Hypermiling is a term coined by Wayne Gerdes to describe the activity of driving that nets the most miles per gallon. If you are the type of driver that would like to exceed your cars EPA fuel economy rating then you are a good candidate for hypermiling. Surely you bought your hybrid because you wanted to create a smaller carbon foot print or you were just fed up paying the big bucks at the pump. Either way, the idea is to get the best gas mileage possible, right? So let me help you with that.
Many hybrid owners love it when they see the MPG display on their dashboard shoot up to 100. The sad reality is that most hybrid drivers fail at knowing how to hypermile. For the record I was able to get 65 mpg from a tankful on a 2007 Prius whereas most people I talk to are averaging low to mid 40’s. So hear me out.
First off, how do you hypermile?
There are five primary considerations when seeking the best mileage on any car but especially a hybrid.
1/ Drive Like You Would Ride a Bike
If you do nothing else except this, you will be well on your way to getting a big increase in your fuel economy and can claim a stake in hypermiling. When you ride a bike you would not peddle away from an intersection and continue peddling fast until you were right up on the next intersection and then brake hard. You wouldn’t do that because it would be a total waste of your energy. No, since you are acutely aware of your body, you would see the stop ahead and coast towards it. It’s called momentum, and when you are on your bike you intuitively use it. Understand that, and you are half way towards understanding hypermiling.
In order to fully realize this concept of maximizing your momentum in a car I have a term that I created. I call it accelerator to brake ratio, or the “A/B Ratio” (my 12 year old son totally understands it so it is pretty easy to implement). Next time you are in the passenger seat of a car, take notice of the driver’s feet. You will notice that when the driver is approaching a stop you will see their foot go from the accelerator to the brake. If the foot goes from the gas pedal immediately to the brake pedal, the driver is failing to take advantage of the precious commodity called momentum. That is bad A/B ratio. So what you want to do is create as much time as safely allowed to lift the foot off the brake, coast, and then at the very end brake to a stop. Increase the time between the accelerator and brake pedals and you will be achieving the optimum A/B ratio and great gas mileage.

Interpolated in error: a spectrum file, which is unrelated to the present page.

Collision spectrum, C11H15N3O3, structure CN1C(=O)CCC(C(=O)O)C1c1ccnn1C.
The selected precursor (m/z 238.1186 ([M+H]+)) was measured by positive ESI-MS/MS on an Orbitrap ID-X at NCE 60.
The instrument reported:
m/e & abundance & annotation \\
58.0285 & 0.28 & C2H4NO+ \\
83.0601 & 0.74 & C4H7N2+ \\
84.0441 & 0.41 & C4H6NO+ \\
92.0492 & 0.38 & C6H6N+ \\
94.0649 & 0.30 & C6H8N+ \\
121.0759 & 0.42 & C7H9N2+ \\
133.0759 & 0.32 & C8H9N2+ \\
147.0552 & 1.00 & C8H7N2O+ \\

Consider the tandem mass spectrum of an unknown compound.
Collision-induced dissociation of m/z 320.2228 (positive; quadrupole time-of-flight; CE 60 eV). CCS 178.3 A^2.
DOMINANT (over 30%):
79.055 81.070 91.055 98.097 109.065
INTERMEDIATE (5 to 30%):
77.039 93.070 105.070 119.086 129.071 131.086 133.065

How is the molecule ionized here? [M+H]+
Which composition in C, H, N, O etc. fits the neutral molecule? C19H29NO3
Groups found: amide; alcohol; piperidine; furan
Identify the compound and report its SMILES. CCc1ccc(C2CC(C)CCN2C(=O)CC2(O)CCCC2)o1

2/ Drive Consciously
Read the road ahead of you. Anticipate. This ties in with the coasting aspect but has more to do with your eyes than your feet. See what is ahead of you and act proactively. While driving through town you might want to see the stop lights that are way ahead of you. I have done this only to be passed by unconscious motorist who keep their foot on the accelerator and whiz pass me. Thirty seconds later I am showing up at the same stop light right beside them.
3/ Maintain proper tire pressure
Under-inflated tires will increase rolling resistance by approximately 1.4 percent for every 1 psi drop in pressure of all four tires. If you were 5 psi low you would be losing close to 3 ½ miles per gallon.
It stands to reason that having properly inflated tires will help you achieve the best gas mileage that is possible and will allow you to efficiently coast to your next stop.
4/ Practice Regular Maintenance
Engines are designed these days for low maintenance. However in order to achieve the best possible fuel economy you will want to keep the maintenance up to date. This may seem obvious but I have taken an older Prius in for a client with well over 100,000 miles (and yes they are good for way more than that) without the plugs being changed. Follow the maintenance schedule for your Hybrid and you should be just fine.
5/ Remove Your Stuff
Carrying unnecessary items around in the back of your car means extra weight. The more your car weighs, the harder the engine has to work. Leave your stuff at home and then watch George Carlin talk about your stuff.
The Myth of Higher Octane Ratings:
Some people ask me if they should be using a higher octane fuel to achieve better fuel economy. It is commonly believed that fuel efficiency is related to the fuel’s octane level. This is not true in most situations. Octane rating is only a measure of the fuel’s propensity to cause an engine to ping.
If you had a high compression racing engine (which your hybrid surely is not) then you would need to worry about the octane levels in your gas. But for the vast majority of vehicles including your beloved hybrid, standard-octane fuel is the perfect fit. Save your money for a life changing yoga class and chai tea and be healthier and happier as a result.
Filed under: Consumer Tips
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